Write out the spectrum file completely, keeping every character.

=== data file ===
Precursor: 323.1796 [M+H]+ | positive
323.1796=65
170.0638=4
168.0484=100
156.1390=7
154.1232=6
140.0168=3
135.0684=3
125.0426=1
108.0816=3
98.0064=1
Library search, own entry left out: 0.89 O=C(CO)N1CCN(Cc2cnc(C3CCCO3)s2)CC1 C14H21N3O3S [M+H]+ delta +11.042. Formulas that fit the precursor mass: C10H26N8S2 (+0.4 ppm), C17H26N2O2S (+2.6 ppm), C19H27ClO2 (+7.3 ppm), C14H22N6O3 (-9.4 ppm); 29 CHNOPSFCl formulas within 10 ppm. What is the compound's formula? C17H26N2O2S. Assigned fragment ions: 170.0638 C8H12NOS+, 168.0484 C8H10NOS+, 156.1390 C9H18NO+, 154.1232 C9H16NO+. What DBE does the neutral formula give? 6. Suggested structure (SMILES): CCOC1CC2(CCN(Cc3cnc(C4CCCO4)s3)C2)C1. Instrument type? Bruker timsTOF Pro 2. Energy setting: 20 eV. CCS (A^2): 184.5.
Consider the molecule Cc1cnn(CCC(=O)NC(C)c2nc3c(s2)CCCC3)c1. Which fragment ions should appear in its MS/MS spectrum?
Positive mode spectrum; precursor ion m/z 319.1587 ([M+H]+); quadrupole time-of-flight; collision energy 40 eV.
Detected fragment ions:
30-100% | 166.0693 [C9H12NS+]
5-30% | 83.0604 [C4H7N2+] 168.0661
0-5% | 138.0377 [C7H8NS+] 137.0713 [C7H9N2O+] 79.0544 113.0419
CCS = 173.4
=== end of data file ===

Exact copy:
Precursor: 323.1796 [M+H]+ | positive
323.1796=65
170.0638=4
168.0484=100
156.1390=7
154.1232=6
140.0168=3
135.0684=3
125.0426=1
108.0816=3
98.0064=1
Library search, own entry left out: 0.89 O=C(CO)N1CCN(Cc2cnc(C3CCCO3)s2)CC1 C14H21N3O3S [M+H]+ delta +11.042. Formulas that fit the precursor mass: C10H26N8S2 (+0.4 ppm), C17H26N2O2S (+2.6 ppm), C19H27ClO2 (+7.3 ppm), C14H22N6O3 (-9.4 ppm); 29 CHNOPSFCl formulas within 10 ppm. What is the compound's formula? C17H26N2O2S. Assigned fragment ions: 170.0638 C8H12NOS+, 168.0484 C8H10NOS+, 156.1390 C9H18NO+, 154.1232 C9H16NO+. What DBE does the neutral formula give? 6. Suggested structure (SMILES): CCOC1CC2(CCN(Cc3cnc(C4CCCO4)s3)C2)C1. Instrument type? Bruker timsTOF Pro 2. Energy setting: 20 eV. CCS (A^2): 184.5.
Consider the molecule Cc1cnn(CCC(=O)NC(C)c2nc3c(s2)CCCC3)c1. Which fragment ions should appear in its MS/MS spectrum?
Positive mode spectrum; precursor ion m/z 319.1587 ([M+H]+); quadrupole time-of-flight; collision energy 40 eV.
Detected fragment ions:
30-100% | 166.0693 [C9H12NS+]
5-30% | 83.0604 [C4H7N2+] 168.0661
0-5% | 138.0377 [C7H8NS+] 137.0713 [C7H9N2O+] 79.0544 113.0419
CCS = 173.4